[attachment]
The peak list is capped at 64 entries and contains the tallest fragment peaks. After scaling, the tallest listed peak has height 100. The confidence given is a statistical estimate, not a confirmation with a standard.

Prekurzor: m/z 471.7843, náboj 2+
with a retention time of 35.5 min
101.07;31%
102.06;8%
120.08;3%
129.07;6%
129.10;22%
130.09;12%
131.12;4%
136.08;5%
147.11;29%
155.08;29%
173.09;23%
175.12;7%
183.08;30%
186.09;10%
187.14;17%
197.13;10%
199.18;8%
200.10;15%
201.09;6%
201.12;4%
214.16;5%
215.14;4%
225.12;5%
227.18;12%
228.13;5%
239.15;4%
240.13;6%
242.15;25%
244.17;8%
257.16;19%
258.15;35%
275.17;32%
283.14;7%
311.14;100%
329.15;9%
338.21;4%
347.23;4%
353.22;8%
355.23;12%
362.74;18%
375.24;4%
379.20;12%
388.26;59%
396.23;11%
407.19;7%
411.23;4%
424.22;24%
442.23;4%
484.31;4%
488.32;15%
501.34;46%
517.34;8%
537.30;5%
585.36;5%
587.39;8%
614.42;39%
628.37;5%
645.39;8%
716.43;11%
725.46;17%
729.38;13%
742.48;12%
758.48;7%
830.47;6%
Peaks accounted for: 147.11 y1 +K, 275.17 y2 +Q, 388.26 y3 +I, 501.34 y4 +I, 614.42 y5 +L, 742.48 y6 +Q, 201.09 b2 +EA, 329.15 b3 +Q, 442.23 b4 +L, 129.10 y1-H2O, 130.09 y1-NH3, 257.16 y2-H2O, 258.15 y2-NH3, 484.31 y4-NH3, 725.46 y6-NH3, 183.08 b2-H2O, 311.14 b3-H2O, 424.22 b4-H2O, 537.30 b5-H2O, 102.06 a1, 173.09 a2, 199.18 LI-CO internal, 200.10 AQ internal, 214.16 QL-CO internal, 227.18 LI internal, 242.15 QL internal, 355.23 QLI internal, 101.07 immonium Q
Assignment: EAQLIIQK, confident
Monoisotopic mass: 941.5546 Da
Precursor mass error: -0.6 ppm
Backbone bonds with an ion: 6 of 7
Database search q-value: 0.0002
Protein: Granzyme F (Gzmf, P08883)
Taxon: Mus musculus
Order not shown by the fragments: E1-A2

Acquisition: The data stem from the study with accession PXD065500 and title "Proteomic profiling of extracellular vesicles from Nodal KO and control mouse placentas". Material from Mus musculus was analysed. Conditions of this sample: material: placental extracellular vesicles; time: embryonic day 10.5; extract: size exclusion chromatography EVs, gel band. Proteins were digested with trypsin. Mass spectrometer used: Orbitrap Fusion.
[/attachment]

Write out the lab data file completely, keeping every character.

The peak list is capped at 64 entries and contains the tallest fragment peaks. After scaling, the tallest listed peak has height 100. The confidence given is a statistical estimate, not a confirmation with a standard.

Prekurzor: m/z 471.7843, náboj 2+
with a retention time of 35.5 min
101.07;31%
102.06;8%
120.08;3%
129.07;6%
129.10;22%
130.09;12%
131.12;4%
136.08;5%
147.11;29%
155.08;29%
173.09;23%
175.12;7%
183.08;30%
186.09;10%
187.14;17%
197.13;10%
199.18;8%
200.10;15%
201.09;6%
201.12;4%
214.16;5%
215.14;4%
225.12;5%
227.18;12%
228.13;5%
239.15;4%
240.13;6%
242.15;25%
244.17;8%
257.16;19%
258.15;35%
275.17;32%
283.14;7%
311.14;100%
329.15;9%
338.21;4%
347.23;4%
353.22;8%
355.23;12%
362.74;18%
375.24;4%
379.20;12%
388.26;59%
396.23;11%
407.19;7%
411.23;4%
424.22;24%
442.23;4%
484.31;4%
488.32;15%
501.34;46%
517.34;8%
537.30;5%
585.36;5%
587.39;8%
614.42;39%
628.37;5%
645.39;8%
716.43;11%
725.46;17%
729.38;13%
742.48;12%
758.48;7%
830.47;6%
Peaks accounted for: 147.11 y1 +K, 275.17 y2 +Q, 388.26 y3 +I, 501.34 y4 +I, 614.42 y5 +L, 742.48 y6 +Q, 201.09 b2 +EA, 329.15 b3 +Q, 442.23 b4 +L, 129.10 y1-H2O, 130.09 y1-NH3, 257.16 y2-H2O, 258.15 y2-NH3, 484.31 y4-NH3, 725.46 y6-NH3, 183.08 b2-H2O, 311.14 b3-H2O, 424.22 b4-H2O, 537.30 b5-H2O, 102.06 a1, 173.09 a2, 199.18 LI-CO internal, 200.10 AQ internal, 214.16 QL-CO internal, 227.18 LI internal, 242.15 QL internal, 355.23 QLI internal, 101.07 immonium Q
Assignment: EAQLIIQK, confident
Monoisotopic mass: 941.5546 Da
Precursor mass error: -0.6 ppm
Backbone bonds with an ion: 6 of 7
Database search q-value: 0.0002
Protein: Granzyme F (Gzmf, P08883)
Taxon: Mus musculus
Order not shown by the fragments: E1-A2

Acquisition: The data stem from the study with accession PXD065500 and title "Proteomic profiling of extracellular vesicles from Nodal KO and control mouse placentas". Material from Mus musculus was analysed. Conditions of this sample: material: placental extracellular vesicles; time: embryonic day 10.5; extract: size exclusion chromatography EVs, gel band. Proteins were digested with trypsin. Mass spectrometer used: Orbitrap Fusion.